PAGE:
Synonymous with love, hope, strength, forgiveness and renewal, the cross carries a decidedly deep meaning which necessarily marks the life of every Christian.

    In fact, there are probably as many reasons to wear cross-shaped jewelry as there are believers on Earth.

    Some wear it as a bracelet to remember the sacrifice of Jesus Christ, who died crucified for our sins. It is true that the cross bears this weight.

    Others will use cross necklaces as a reminder to include times of prayer in their day. Rosaries, for example, fulfill this function wonderfully.

    There are also some who will choose to wear more modern jewelry, to please and attract the attention of their loved ones and, who knows, thus start a conversation on a religious theme.

    Many Christians also choose to wear crosses as a simple sign of belonging, to show that they too belong to the Church.

    In short, there is no shortage of reasons to wear jewelry paying homage to the cross.

    And you, which one will be yours?

    Large Christian cross in front of the sea and a sunset.

    Conclusion on all the different crosses

    In reality, there are few objects of piety as important as the Christian cross.

    It reminds us to put Jesus Christ at the heart of our practice of religion.

    Catholic, Orthodox, Protestant… it doesn’t matter!

    This Christian lucky symbol reveals to us the character of God: his love for lost sinners and his perfect justice are indeed met there.

    Increasing our understanding of the Christian cross can be a good way to grow our piety. This will indeed allow us to confront one of the greatest and insidious sins: pride.

    The different crosses are the place where all the wounds of sin are healed, where all faults are forgiven.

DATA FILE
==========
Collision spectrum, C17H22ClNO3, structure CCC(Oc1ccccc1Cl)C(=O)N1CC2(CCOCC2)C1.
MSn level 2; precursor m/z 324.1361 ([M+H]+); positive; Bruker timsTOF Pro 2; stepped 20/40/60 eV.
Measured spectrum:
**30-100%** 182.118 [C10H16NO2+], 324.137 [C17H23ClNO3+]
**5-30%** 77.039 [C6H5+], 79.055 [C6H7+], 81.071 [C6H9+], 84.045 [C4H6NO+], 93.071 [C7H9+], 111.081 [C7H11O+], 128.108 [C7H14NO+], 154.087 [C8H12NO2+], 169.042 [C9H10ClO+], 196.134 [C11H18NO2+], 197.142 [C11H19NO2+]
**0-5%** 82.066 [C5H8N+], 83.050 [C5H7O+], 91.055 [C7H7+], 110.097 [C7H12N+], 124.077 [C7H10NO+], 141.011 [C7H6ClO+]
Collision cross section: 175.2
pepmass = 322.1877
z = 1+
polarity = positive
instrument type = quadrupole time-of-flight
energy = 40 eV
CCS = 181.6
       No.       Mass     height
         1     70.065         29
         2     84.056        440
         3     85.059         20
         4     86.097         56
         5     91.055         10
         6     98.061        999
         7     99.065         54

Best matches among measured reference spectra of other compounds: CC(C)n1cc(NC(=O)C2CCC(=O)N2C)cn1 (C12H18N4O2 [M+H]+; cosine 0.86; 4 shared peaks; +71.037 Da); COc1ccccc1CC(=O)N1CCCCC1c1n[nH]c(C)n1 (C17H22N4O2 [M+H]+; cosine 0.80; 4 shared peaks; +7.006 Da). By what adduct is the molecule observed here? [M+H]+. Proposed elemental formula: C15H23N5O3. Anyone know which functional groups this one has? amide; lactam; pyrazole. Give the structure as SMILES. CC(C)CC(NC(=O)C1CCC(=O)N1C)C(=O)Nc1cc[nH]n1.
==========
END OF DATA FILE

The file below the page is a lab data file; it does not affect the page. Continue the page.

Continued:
If you're struggling with emotional issues (guilt, anxiety, depression, anger, or anything else), chances are you can find help there.

    If you are going through tragedy or suffering, there is comfort to be found there too.

    Keeping the Christian cross at the center of our life can protect us from many deceptions and manipulations.

    The devil hates this symbol because it seals his fate and his inevitable defeat.

    Always keep one of the lucky crosses that you can find here close to your heart, remember the message they carry, and everything should be fine for you.

    Lucky charms featured in this article

    Pendant Made of a Latin Cross

    Pendant Made of a Latin Cross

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    European Celtic Cross Pendant

    European Celtic Cross Pendant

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    Necklace with a Russian Orthodox Cross

    Necklace with a Russian Orthodox Cross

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    Necklace with its Saint Nicholas Cross

    Necklace with its Saint Nicholas Cross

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    Simple Wooden Cross

    Simple Wooden Cross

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    Amulet with a Jerusalem Cross

    Amulet with a Jerusalem Cross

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    Pendant with An Ethiopian Cross

    Pendant with An Ethiopian Cross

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    Crest of the Order of Santiago

    Crest of the Order of Santiago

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    author picture(Cyril Gendarme)

    Discover the author: Cyril Gendarme

    Cyril Gendarme is a writer whose website "The Lucky Door" ("La Porte Du Bonheur" in French, his native language) has become a reference in the field of esotericism. Born in Belgium, Cyril has been attracted to the mysteries of the world since he was a child. When his interest in occultism was awakened, a particular subject caught his attention: lucky charms.

    After years of study and in-depth research on esoteric traditions from around the world, Cyril decided to share his knowledge with the public through the internet. In 2019, he launched "The Lucky Door," a website dedicated to exploring lucky charms, magical symbols, and esoteric arts.

    The Lucky Door is much more than just a showcase for those curious about magic, divination, or tradition. It is the result of Cyril's passion for researching and understanding the mysteries of the universe. Every piece of information available on the site testifies to his dedication to sharing his knowledge of the most hidden symbols and their unique powers.

    In addition to his online work, Cyril regularly organizes workshops and conferences in different countries. His presence on social media is also highly appreciated, where he offers personalized advice and happily answers questions from his community.